"American Experience" (8 p.m., PBS) presents "Eugene O'Neill," a film by Ric Burns. The only American playwright to receive a Nobel prize, O'Neill's painful family life would become the source for his many acclaimed dramas.
O'Neill's father was a study in professional and artistic frustration. His mother plunged into despair after her infant son caught a fatal case of measles from his 7-year-old brother, James. James would never be forgiven for "killing" his brother, and by the time Eugene arrived as an unplanned and unwanted baby, his mother was already a morphine user.
O'Neill's attempts to confront this dreadful emotional landscape honestly also would destroy his relationships with a series of wives and alienate him from his children.
"O'Neill" includes conversations with contemporary dramatists John Guare and Tony Kushner, director Sidney Lumet and the late actor Jason Robards, in one of his final interviews. Actors, including Al Pacino, Christopher Plummer and Liam Neeson, perform scenes from O'Neill's dramas.
¢ The two-part, four-hour miniseries "Dark Kingdom: The Dragon King" (8 p.m., Sci Fi, concludes Tuesday) sets out to reiterate the German myth of the Nibelungen Saga for a new audience. The myths inspired Wagner's operas as well as Tolkien's "Lord of the Rings" trilogy.
Benno Furmann stars as Eric, a foundling child raised as a blacksmith. His story echoes that of the Greek myth of King Oedipus and the Old Testament's Moses. Like them, Eric slowly comes to learn of his true lineage and destiny. In Eric's case, he is Siegfried, the orphaned heir to a ravaged kingdom.
An impressive cast includes Alicia Witt, Julian Sands and Max von Sydow. In his more excited moments as Eric/Siegfried, Furmann may remind viewers of a young, pre-"Terminator" Arnold Schwarzenegger.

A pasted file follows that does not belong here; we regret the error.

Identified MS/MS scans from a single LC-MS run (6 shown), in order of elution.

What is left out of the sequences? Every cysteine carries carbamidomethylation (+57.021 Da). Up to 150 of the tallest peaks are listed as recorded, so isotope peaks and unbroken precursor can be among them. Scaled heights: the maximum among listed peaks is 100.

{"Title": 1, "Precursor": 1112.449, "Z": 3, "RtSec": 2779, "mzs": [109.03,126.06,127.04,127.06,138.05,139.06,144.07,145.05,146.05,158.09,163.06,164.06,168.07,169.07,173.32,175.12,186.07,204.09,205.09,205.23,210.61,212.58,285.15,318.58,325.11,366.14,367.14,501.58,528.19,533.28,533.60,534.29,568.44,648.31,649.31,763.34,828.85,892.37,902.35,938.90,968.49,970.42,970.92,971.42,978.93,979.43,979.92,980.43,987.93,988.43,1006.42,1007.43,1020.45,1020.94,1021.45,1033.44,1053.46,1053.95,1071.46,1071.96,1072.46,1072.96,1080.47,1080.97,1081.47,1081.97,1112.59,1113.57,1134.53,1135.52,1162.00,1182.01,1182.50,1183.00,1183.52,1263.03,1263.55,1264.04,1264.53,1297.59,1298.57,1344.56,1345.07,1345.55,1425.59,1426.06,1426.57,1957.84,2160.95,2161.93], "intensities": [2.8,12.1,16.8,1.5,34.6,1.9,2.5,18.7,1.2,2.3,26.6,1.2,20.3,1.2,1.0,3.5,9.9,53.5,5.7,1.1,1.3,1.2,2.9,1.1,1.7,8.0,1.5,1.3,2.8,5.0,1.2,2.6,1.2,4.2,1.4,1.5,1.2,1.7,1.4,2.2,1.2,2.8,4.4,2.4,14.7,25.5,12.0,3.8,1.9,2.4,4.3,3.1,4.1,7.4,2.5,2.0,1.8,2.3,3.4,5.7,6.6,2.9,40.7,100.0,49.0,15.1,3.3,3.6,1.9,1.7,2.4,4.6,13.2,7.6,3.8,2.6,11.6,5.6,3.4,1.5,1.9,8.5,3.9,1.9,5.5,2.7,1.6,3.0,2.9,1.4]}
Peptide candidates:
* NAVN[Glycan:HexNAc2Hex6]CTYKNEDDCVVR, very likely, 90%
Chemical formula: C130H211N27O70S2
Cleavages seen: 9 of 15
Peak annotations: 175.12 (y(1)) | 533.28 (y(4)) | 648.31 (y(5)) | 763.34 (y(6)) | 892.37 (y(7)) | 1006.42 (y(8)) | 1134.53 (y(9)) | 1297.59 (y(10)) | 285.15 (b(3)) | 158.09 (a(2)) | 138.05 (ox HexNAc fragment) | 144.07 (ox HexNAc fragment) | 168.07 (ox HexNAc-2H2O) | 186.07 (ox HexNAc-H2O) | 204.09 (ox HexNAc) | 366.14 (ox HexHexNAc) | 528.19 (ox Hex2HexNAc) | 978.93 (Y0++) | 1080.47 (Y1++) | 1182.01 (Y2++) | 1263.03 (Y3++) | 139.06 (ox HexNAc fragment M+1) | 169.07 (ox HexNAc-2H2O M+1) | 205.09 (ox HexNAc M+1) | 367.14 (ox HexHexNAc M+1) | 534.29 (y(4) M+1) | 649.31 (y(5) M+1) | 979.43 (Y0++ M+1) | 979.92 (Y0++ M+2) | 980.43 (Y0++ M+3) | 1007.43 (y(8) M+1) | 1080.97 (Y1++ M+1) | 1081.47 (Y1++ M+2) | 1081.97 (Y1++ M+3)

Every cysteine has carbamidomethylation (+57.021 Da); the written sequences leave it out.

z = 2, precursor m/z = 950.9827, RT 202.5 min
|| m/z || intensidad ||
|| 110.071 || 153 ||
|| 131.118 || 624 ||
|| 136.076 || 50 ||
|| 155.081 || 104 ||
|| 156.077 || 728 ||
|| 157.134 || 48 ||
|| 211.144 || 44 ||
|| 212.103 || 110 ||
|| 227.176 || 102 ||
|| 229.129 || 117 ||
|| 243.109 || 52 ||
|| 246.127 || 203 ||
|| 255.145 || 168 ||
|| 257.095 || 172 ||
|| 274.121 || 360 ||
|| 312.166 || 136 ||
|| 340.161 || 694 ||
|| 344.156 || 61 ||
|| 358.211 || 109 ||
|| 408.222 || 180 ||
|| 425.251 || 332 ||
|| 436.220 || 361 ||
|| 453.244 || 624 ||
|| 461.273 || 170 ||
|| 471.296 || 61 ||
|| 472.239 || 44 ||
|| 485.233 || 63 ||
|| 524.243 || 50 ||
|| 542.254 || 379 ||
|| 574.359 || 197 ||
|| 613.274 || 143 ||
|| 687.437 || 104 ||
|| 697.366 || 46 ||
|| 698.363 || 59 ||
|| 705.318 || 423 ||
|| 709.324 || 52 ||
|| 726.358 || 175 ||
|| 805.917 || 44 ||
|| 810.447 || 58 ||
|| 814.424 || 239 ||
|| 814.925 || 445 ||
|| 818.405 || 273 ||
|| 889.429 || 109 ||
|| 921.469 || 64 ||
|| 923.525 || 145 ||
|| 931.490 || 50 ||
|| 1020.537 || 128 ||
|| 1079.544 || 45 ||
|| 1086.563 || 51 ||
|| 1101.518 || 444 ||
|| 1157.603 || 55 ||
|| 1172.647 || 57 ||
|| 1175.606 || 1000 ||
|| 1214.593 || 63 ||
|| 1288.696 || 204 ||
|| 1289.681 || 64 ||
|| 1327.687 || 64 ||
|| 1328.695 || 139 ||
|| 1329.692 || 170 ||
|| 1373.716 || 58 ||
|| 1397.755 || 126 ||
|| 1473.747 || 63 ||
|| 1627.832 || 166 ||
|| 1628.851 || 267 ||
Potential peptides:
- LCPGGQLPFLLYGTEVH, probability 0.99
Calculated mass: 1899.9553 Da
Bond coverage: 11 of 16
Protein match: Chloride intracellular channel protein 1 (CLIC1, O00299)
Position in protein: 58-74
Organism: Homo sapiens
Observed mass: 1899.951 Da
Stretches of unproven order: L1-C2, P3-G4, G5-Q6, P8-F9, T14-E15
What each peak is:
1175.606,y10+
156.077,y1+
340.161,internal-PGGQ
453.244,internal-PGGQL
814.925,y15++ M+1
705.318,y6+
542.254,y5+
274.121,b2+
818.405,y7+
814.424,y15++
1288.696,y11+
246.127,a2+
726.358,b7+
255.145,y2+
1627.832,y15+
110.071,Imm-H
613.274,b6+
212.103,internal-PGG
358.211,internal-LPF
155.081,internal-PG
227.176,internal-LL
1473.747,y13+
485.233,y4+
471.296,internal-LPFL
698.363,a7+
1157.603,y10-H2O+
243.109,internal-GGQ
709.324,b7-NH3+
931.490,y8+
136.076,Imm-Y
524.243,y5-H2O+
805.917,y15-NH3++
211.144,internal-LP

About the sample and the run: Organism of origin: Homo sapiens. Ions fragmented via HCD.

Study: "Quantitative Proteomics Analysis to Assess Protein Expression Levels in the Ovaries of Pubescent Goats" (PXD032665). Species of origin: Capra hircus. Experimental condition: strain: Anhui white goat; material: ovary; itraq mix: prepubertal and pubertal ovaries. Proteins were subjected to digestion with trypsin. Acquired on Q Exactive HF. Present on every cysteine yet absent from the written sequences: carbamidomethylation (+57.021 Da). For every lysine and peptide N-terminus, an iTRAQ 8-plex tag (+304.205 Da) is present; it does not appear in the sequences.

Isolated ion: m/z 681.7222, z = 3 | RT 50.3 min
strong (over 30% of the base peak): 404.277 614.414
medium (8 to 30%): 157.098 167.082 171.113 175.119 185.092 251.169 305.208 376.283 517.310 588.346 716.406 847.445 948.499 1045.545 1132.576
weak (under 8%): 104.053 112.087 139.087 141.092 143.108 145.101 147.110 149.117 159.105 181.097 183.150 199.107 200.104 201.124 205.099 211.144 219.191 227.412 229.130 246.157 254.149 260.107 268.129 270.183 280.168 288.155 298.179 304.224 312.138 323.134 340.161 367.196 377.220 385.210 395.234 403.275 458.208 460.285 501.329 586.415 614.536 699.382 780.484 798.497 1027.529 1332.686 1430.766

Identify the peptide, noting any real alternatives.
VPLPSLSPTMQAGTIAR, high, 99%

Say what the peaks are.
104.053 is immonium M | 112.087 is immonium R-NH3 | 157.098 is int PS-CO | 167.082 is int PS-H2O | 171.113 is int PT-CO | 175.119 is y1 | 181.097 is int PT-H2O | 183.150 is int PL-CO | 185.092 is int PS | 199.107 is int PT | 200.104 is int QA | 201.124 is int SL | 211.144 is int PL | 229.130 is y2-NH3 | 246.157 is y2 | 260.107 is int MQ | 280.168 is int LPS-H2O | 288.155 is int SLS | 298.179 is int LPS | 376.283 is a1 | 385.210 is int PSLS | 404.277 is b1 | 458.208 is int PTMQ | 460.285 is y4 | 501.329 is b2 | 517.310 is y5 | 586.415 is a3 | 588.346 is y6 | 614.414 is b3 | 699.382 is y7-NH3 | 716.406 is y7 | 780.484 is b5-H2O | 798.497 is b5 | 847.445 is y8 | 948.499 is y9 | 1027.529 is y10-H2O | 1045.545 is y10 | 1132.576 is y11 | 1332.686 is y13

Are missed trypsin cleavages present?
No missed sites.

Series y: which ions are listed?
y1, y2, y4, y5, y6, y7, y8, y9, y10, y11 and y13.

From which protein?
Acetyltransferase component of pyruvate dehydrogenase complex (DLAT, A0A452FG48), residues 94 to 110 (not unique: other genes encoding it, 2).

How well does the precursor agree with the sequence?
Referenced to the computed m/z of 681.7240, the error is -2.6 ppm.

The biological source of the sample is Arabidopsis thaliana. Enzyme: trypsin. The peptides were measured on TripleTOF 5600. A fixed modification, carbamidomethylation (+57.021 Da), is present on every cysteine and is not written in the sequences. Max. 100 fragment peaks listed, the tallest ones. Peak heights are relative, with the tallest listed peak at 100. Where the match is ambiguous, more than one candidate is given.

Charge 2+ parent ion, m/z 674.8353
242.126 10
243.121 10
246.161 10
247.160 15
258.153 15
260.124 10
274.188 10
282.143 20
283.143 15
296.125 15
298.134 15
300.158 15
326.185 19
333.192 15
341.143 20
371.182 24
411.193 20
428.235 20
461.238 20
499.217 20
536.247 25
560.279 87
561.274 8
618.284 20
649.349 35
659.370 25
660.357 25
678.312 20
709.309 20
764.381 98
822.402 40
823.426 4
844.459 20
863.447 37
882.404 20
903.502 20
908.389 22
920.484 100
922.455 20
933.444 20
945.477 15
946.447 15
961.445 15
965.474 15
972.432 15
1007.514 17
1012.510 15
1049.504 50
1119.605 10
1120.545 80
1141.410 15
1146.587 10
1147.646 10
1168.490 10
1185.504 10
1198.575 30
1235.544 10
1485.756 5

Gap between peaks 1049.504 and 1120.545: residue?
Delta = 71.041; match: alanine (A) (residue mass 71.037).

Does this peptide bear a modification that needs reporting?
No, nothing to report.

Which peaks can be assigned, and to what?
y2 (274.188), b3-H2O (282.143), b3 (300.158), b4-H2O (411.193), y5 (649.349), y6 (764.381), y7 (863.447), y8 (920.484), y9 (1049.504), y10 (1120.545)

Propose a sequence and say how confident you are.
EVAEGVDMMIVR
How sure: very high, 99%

The plot is too vast and complex to digest here. Suffice it to say it involves a search to find treasure, slay dragons and discover destiny. "Dark Kingdom" features impressive special effects and near-constant action and swordplay. Like many films of its type, it suffers from portentous and often laughable dialogue that is supposed to evoke the pagan ways of yore.
¢ The culinary travelogue "Anthony Bourdain: No Reservations" (8 p.m., Travel) returns for a second season with a two-hour trip to Japan and China. The tour incorporates both refined gluttony and spiritual quests.
In and around Osaka, Japan, Bourdain attends a moving holiday honoring the deceased, visits a sacred grove of trees, eats to excess with two emerging comedians and experiences the mania of Japanese baseball. His Chinese sojourn takes him to the roots of Sichuan cooking as well as the center of Taoism. As always, Bourdain is opinionated, passionate and hungry for more. We'd follow him anywhere.
Tonight's other highlights
¢ The new series "The Daily 10" (6:30 p.m., E!) offers viewers a quick digest of pop culture's most-talked-about items of the day, or the moment.
¢ Michael mulls a new escape plan on "Prison Break" (7 p.m., Fox).
¢ A beauty queen and a tattooed lady participate on "Wife Swap" (7 p.m., ABC).
¢ At long last, "Everwood" (WB) returns with two episodes: a novel experience for Andy (7 p.m.), Amy's mentor (Leslie Hope) offers advice (8 p.m.).
¢ Recent revelations drive Jack to extreme measures on "24" (8 p.m., Fox).
¢ Richard takes note of Christine's dating spree on "The New Adventures of the Old Christine" (8:30 p.m., CBS).
¢ Wisecracking crooks plan a major score on the pilot episode of "Heist" (9 p.m., NBC).
¢ Two hearts in need on "Miracle Workers" (9 p.m., ABC).